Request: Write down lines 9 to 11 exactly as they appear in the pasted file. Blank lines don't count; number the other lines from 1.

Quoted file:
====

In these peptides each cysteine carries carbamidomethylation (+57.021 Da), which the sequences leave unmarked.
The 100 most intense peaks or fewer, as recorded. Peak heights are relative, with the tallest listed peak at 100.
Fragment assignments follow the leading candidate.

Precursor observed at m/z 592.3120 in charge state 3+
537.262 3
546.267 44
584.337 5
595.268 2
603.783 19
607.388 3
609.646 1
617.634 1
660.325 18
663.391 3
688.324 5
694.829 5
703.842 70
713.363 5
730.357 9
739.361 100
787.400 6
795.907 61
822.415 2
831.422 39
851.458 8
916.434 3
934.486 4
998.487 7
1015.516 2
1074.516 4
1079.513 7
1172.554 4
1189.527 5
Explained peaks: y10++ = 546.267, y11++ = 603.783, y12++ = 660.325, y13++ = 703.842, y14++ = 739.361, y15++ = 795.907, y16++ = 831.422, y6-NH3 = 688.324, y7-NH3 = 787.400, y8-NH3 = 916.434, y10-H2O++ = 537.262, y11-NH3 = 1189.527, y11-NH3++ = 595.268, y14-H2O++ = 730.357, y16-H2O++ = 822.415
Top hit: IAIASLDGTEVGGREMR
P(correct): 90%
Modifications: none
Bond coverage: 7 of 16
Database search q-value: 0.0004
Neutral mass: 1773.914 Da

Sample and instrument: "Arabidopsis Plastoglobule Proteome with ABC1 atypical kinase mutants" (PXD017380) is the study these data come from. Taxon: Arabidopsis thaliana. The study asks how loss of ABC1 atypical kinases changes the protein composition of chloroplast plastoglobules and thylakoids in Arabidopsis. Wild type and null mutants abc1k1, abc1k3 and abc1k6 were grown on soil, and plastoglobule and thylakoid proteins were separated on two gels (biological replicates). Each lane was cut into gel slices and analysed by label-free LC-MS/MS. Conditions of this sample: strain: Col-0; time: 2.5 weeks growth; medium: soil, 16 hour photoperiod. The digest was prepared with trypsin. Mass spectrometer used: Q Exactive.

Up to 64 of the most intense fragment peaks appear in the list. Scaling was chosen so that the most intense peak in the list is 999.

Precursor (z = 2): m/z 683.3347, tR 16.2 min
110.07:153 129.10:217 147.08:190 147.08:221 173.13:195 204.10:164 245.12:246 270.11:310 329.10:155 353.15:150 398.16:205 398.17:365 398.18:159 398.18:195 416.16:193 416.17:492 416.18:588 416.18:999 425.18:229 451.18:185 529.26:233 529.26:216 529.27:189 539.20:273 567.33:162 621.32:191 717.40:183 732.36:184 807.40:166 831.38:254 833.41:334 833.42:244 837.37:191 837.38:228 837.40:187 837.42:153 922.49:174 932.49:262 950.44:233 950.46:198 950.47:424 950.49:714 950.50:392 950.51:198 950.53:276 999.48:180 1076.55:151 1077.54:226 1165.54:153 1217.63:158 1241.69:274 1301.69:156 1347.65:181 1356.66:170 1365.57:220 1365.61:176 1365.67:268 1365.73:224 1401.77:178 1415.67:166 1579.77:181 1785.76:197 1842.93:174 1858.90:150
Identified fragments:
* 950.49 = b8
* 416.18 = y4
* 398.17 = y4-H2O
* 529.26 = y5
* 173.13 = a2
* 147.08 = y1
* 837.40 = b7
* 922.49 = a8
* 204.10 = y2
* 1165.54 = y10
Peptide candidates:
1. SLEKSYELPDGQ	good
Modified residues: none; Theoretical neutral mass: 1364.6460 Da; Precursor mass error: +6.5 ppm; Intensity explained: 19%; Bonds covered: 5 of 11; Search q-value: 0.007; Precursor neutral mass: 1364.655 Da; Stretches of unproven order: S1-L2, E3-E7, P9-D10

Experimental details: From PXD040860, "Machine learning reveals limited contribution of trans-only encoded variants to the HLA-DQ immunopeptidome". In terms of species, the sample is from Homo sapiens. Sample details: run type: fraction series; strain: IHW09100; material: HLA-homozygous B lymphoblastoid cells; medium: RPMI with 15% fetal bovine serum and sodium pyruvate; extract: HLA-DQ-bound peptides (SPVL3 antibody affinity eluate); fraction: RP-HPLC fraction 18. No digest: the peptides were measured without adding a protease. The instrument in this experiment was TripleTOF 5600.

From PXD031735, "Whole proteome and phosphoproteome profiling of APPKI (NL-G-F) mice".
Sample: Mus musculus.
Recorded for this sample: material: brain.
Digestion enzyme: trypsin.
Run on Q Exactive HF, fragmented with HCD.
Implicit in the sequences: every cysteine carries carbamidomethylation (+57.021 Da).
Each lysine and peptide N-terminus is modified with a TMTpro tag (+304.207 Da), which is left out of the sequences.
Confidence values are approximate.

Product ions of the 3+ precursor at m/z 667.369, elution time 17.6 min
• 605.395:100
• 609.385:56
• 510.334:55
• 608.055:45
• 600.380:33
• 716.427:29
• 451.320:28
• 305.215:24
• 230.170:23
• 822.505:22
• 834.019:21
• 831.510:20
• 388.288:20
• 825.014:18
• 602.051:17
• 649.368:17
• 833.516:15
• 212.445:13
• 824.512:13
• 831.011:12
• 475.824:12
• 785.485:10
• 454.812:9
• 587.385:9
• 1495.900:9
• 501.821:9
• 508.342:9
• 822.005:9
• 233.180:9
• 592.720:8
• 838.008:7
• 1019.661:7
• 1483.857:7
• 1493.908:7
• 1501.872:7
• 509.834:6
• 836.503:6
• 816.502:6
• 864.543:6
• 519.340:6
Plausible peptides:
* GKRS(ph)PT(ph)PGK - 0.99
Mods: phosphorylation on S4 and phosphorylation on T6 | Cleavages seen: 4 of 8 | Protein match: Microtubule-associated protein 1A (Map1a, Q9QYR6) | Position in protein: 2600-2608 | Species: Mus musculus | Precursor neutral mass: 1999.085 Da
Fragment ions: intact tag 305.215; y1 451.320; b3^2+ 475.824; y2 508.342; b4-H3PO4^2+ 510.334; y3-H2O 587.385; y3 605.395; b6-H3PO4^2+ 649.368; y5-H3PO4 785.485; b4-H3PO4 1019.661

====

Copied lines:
603.783 19
607.388 3
609.646 1